If the EU wants to be heard by Turkey in the current crisis with the Kurds in Syria, the EU will be smart to work through the diplomatic channel that the Bulgarian government and its Prime Minister Boyko Borissov have established with Turkish President Erdogan.
Last week, the Turkish President told the EU to “wake up” threatening to send 3.6 mln refugees towards Europe if the EU called Turkey’s actions in Syria an invasion. The EU did not remain silent, and Donald Tusk responded promptly by saying that the EU will not be blackmailed with refugees. The tone was sharp on both sides – and there are good reasons for it.
Germany halted weapons exports to Turkey on Saturday, and German Chancellor Angela Merkel together with French leader Emanuel Macron jointly spoke out against the Turkish military operation in Syria on Sunday, as did the leaders of several other EU countries. Macron and Merkel also held phone calls with Erdogan and Trump.
Bulgarian Prime Minister Borissov, on the contrary, told Brussels to stop with the criticism against Turkey. On Friday, he called for sticking to the EU’s current deal with Turkey. Erdogan told the EU on Monday to listen to Bulgarian Prime Minister Borissov.
Then on Monday, the EU ministers came up with a joint EU position condemning Turkey’s attack on the Kurds, but fell short of unanimous EU-wide embargo to halt all arms exports to Turkey.
Tough words were exchanged over the past week. But now it’s time for diplomacy.
The Bulgarian government and its Prime Minister Borissov have a unique diplomatic relationship with neighbor Turkish Prime Minister Erdogan. There are very few refugees – if any – that the Turkish side sends to the Bulgarian border, compared to hundreds of refugees whom Turkey sends to its border with Greece every day. Refugees are Turkey's bargaining chip with Europe, as President Erdogan made clear last week. So what is Bulgaria's secret in dealing with Erdogan?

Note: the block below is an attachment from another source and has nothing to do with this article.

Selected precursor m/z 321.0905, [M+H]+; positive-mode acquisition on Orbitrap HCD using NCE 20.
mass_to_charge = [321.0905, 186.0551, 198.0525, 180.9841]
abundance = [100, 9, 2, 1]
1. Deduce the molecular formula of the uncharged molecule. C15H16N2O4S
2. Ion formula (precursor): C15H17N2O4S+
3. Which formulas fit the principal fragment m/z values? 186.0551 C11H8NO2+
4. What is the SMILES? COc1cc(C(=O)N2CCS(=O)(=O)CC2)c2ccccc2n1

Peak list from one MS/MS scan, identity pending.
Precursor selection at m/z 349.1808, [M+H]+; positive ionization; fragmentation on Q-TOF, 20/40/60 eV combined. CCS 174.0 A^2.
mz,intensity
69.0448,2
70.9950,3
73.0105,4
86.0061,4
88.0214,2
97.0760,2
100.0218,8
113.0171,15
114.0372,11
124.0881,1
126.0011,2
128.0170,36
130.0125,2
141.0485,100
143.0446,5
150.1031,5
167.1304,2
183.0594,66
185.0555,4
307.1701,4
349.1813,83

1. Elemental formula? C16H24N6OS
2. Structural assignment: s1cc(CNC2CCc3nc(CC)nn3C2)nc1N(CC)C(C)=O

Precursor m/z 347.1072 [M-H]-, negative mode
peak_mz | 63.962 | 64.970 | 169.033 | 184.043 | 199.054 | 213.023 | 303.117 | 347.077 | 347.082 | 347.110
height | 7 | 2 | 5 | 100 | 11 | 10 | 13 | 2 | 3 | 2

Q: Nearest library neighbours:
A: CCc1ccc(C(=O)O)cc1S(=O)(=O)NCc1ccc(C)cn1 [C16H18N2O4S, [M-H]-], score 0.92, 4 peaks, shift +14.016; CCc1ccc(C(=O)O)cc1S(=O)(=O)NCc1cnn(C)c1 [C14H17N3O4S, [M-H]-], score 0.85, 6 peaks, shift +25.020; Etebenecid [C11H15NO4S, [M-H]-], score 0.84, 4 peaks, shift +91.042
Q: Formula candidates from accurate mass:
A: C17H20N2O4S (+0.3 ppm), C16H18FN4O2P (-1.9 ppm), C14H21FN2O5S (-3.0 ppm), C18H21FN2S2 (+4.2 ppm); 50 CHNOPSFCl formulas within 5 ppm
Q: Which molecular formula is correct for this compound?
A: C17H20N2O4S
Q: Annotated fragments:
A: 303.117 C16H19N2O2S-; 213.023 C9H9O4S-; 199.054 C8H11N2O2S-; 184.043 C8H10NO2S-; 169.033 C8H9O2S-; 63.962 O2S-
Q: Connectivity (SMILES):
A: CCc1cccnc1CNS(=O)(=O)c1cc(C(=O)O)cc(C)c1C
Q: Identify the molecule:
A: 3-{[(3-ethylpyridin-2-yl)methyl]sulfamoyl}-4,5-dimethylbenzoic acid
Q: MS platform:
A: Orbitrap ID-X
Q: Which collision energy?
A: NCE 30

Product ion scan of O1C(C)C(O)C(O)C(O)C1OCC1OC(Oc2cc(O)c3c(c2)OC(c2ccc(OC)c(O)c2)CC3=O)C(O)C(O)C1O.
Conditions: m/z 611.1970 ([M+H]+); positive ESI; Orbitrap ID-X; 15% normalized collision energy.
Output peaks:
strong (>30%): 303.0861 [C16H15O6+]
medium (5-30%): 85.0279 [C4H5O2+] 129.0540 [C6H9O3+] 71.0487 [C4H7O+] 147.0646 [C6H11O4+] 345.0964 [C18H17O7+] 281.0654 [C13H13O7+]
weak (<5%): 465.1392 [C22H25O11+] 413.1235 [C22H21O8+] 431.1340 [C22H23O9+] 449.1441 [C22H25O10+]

“Diplomacy”, answered Bulgarian Prime Minister Borissov on Bulgarian television on Friday.
Skillful diplomacy, of course, is not the whole story. The Bulgarian Prime Minister has gotten on Erdogan’s good side over the past years by discretely extraditing political asylum seekers who belong to the Turkish Gulen opposition, as argued by Georgi Gotev. The Bulgarian government has contravened international laws and human rights laws, in doing so. Gulen supporters are aggressively being sought after by Erdogan. That has earned Bulgaria a good standing with the Turkish government, and this diplomatic capital can be used for good now, for a solution to the Kurdish crisis, if the EU is prudent to go for a behind-the-scenes diplomatic approach with Erdogan.
The Bulgarian Prime Minister Borissov has in the past played the messenger role in EU’s dealings with Turkey . "Many times, when Europe strongly opposed Erdogan, I was the only one to go there," Bulgarian Prime Minister Boyko Borissov said on Friday.
By defending Erdogan, Borissov could turn out to be a positive key actor to help influence Erdogan diplomatically in the current humanitarian crisis, by carrying the EU joint message to Ankara.
Erdogan seems dead-set on his anti-Kurdish operation in Syria, but that is not to say that he would stop at nothing.